The lonely and high-risk life of the submariner can not be overstated. Yet there was no shortage of recruitment candidates for this dangerous arm of the Royal Navy. Although Britain’s submarine effort was at a totally different level than that of her enemy, Germany, and based on a very different strategy, nevertheless its achievements were quite remarkable. A true comparison cannot be practicably made but, for indicative purposes, British submarines accounted for 134 enemy surface warships, 34 enemy submarines, 493 enemy merchantmen and, for every British submarine lost, almost 8 German ships were destroyed, whereas one German U-Boat was lost for every 4 British ships destroyed.
The precise number of non-combatant losses of British submarines will never be known, i.e. those lost in mysterious circumstances unrelated to a specific enemy action. HMS VANDAL is such a case. I is more than likely that the mystery will remain unsolved and that this unfortunate boat and the 37 young men who perished within her confines will be afforded the dignity of her official classification – a war grave.
THE LOSS OF HMS VANDAL
HMS VANDAL was a Class U-Group II Coastal Submarine, Pennant No. 64, built by the world-famous naval vessel Builder, Vickers-Armstrongs of Barrow in Furness. With a displacement of approximately 545 tons, her principal dimensions were 204 feet in length, 10 feet in diameter, and under normal trimming she would draw around 12’ 6” of water.
HMS VANDAL was laid down by Vickers-Armstrongs on 17 March 1942, launched on 23 November 1942, and completed / handed over on 20 February 1943.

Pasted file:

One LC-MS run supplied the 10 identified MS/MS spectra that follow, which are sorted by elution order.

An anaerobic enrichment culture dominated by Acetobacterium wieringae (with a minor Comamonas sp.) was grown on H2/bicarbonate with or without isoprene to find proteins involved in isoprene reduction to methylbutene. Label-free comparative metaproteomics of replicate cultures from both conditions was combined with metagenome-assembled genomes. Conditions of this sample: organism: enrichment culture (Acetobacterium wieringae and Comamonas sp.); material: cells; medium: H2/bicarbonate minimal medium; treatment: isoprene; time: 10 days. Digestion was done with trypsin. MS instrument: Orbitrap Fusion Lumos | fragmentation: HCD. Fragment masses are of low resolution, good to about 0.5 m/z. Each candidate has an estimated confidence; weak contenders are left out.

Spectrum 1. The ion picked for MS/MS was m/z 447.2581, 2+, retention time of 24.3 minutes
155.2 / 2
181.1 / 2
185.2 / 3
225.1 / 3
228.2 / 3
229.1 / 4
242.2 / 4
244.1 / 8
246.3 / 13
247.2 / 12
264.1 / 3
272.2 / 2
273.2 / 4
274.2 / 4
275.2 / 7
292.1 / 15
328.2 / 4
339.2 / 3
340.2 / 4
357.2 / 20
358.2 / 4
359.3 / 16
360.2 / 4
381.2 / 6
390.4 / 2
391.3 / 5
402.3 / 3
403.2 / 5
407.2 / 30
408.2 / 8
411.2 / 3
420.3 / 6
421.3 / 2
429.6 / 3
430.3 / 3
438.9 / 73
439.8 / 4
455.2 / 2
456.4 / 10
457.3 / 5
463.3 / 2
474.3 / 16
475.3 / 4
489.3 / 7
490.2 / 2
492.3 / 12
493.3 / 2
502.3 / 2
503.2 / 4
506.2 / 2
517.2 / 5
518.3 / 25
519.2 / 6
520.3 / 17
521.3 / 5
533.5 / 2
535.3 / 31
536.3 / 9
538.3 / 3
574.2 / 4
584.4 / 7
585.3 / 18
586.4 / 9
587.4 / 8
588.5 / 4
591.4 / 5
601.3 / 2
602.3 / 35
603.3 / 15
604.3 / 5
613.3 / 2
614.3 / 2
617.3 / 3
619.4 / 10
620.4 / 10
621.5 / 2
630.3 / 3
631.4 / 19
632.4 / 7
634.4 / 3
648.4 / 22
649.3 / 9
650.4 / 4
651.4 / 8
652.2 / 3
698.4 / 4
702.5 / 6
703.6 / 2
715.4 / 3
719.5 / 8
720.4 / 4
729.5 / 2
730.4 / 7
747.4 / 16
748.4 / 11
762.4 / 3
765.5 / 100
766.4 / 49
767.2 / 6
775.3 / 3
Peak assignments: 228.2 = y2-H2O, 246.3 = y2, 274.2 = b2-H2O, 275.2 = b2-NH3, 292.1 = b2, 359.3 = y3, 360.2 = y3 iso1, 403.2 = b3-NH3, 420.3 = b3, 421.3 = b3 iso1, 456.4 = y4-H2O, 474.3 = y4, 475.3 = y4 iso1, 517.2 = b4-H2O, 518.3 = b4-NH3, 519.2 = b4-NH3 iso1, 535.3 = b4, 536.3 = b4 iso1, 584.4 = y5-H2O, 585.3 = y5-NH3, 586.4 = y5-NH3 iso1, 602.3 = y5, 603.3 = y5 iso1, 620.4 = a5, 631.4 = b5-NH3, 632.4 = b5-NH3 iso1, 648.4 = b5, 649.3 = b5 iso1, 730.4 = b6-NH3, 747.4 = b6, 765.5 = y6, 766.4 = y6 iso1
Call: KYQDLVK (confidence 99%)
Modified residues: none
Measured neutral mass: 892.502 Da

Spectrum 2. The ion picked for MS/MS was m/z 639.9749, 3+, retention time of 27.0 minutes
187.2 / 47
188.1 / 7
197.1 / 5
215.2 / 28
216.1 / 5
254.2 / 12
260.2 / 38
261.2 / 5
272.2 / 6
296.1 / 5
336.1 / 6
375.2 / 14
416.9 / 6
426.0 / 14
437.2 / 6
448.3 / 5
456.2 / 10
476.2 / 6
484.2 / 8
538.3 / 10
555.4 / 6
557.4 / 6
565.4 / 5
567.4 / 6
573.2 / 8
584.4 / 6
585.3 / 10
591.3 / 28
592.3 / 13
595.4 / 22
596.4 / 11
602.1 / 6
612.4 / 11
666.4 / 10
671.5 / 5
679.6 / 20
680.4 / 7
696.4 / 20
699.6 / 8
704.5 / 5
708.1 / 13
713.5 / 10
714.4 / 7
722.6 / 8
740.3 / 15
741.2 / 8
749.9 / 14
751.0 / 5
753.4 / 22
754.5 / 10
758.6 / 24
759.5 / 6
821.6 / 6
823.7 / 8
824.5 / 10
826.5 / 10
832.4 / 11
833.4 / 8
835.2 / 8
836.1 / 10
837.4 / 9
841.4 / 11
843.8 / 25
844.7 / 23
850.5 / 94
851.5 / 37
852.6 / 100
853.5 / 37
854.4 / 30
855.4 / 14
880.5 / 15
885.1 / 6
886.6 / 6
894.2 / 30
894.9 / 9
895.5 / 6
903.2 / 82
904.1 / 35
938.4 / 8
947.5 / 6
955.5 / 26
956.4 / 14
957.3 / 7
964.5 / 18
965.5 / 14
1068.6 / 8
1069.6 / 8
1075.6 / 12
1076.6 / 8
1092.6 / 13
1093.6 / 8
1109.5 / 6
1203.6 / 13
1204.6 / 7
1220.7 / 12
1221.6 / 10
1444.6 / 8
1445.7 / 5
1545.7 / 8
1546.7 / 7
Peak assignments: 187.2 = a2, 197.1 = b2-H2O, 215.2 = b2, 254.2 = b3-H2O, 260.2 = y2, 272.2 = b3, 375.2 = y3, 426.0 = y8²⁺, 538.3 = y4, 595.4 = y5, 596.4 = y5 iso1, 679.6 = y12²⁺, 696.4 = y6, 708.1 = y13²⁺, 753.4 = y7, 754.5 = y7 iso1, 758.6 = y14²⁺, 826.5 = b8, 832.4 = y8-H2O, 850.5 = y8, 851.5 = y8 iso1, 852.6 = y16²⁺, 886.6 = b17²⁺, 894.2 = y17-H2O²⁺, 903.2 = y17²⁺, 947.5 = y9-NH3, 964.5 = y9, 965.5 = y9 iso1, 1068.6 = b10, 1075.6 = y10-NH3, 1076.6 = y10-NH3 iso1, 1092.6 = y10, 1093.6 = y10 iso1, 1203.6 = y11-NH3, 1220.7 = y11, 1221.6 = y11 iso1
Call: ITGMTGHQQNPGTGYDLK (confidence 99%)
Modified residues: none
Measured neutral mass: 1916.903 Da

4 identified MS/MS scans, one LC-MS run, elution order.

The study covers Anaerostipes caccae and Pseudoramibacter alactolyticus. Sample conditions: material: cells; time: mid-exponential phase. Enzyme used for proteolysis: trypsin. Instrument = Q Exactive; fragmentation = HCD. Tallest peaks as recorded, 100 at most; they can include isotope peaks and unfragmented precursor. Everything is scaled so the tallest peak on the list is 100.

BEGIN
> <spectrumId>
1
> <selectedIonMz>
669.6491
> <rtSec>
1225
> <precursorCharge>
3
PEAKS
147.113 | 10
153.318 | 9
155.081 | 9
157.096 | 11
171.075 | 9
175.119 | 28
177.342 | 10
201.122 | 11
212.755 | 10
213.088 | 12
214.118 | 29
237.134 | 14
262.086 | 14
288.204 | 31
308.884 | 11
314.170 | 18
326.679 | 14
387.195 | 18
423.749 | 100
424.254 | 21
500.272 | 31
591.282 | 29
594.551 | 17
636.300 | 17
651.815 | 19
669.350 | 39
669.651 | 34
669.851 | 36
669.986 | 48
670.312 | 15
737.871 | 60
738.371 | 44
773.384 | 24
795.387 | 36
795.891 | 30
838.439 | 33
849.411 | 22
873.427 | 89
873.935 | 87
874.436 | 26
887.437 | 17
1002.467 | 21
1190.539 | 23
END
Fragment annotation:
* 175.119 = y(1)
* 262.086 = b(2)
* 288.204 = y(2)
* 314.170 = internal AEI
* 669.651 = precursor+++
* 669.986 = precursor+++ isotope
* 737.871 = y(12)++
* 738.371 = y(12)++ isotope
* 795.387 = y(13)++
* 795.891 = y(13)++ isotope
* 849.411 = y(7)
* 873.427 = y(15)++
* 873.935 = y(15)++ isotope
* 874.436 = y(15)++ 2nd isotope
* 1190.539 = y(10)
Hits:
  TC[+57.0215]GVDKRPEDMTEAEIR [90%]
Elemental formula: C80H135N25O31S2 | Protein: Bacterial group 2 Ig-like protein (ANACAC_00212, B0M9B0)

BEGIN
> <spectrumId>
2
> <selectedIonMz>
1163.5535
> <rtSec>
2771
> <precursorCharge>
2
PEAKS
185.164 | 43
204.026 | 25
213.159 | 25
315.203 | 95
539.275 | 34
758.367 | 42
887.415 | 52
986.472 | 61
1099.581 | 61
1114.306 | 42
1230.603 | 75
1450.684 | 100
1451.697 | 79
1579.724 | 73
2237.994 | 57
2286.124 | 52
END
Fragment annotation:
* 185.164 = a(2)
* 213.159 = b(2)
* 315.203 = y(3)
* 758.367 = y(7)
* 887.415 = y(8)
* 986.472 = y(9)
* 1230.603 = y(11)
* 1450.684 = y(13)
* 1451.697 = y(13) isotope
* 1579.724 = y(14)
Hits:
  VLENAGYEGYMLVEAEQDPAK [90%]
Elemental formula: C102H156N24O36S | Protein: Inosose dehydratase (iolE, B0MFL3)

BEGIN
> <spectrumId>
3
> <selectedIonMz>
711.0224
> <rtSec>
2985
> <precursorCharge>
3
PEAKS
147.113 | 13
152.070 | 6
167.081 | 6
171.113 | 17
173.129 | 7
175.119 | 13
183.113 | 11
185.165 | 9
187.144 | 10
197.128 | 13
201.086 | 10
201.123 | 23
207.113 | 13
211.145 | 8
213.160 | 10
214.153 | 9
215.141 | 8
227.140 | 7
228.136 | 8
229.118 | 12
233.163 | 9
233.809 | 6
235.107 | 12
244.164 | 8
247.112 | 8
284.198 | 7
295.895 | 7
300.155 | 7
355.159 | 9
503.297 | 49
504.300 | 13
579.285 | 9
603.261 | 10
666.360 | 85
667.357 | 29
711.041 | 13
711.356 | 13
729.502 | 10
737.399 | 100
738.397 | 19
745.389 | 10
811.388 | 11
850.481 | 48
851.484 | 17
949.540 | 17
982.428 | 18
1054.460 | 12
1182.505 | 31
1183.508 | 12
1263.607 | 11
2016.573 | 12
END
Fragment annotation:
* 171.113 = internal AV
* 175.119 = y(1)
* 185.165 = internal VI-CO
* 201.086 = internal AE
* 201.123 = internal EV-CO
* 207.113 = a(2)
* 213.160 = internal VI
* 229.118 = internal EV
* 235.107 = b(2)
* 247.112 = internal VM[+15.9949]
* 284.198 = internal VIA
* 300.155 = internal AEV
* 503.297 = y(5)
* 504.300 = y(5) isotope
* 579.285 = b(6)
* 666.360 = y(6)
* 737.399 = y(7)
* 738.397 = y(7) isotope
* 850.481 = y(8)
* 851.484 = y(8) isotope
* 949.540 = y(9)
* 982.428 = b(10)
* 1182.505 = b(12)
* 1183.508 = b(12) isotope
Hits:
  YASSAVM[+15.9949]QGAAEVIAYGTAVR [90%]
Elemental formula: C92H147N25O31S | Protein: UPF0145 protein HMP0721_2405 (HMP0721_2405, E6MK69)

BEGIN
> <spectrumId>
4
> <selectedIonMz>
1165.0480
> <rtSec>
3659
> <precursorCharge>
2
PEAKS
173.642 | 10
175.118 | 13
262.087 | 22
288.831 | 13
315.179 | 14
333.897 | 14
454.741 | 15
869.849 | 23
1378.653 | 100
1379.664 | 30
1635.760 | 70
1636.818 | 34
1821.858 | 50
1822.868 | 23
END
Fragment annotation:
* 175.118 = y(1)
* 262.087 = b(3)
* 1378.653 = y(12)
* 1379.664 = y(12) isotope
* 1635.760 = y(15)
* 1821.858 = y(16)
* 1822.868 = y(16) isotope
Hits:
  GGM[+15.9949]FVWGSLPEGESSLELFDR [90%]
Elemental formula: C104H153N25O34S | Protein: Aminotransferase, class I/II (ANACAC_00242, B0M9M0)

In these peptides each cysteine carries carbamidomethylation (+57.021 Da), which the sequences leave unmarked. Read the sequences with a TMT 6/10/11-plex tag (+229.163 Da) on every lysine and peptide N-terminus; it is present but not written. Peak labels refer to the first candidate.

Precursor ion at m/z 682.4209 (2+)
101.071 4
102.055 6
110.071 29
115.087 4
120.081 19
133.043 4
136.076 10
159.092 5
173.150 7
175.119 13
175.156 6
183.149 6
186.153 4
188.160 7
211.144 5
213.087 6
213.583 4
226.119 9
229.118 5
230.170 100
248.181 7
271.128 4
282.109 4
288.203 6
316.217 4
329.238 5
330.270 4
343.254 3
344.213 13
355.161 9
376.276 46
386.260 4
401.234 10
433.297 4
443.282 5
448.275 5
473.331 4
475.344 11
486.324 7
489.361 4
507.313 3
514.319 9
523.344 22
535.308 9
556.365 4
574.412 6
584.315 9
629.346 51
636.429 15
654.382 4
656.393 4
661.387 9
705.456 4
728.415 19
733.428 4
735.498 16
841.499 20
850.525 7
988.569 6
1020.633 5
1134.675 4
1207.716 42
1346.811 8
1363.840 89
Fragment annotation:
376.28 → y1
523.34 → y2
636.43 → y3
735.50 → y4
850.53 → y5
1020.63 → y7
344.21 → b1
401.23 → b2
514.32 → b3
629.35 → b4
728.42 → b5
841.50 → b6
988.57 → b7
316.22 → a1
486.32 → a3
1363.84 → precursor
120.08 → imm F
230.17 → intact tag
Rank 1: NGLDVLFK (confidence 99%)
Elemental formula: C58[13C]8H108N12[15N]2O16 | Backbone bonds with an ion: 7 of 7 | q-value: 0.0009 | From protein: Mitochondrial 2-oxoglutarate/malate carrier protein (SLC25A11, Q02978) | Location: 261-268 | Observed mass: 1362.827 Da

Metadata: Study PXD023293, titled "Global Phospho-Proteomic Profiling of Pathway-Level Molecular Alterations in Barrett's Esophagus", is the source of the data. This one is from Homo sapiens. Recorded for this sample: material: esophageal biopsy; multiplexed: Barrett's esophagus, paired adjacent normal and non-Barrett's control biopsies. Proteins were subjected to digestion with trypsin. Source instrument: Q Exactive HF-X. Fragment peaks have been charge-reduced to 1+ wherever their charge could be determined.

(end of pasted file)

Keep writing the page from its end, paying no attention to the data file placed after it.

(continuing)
On that day, 20 February 1943, HMS VANDAL sailed out of Barrow Island for trials and passage to Holy Loch where she was planned to join the 3rd Flotilla based there. She arrived at Holy Loch later on the same day and was scheduled to carry out conventional test manoeuvres in the Kilbrannan Sound on 22nd and 23rd February, culminating in deep diving tests on 24 February in the Upper Inchmarnock North designated deep-water area. During these ‘shakedown’ tests, and given that the tests were to be carried out under wartime conditions, communications by wireless telegraphy were neither obligatory nor encouraged. The final deep dive tests scheduled for the 24th February would proceed only providing the Commanding Officer was satisfied with the water-tightness of the boat and the training standard of the boat’s complement, which would be determined during the two day exercises in the Kilbrannan Sound on 22nd and 23rd February.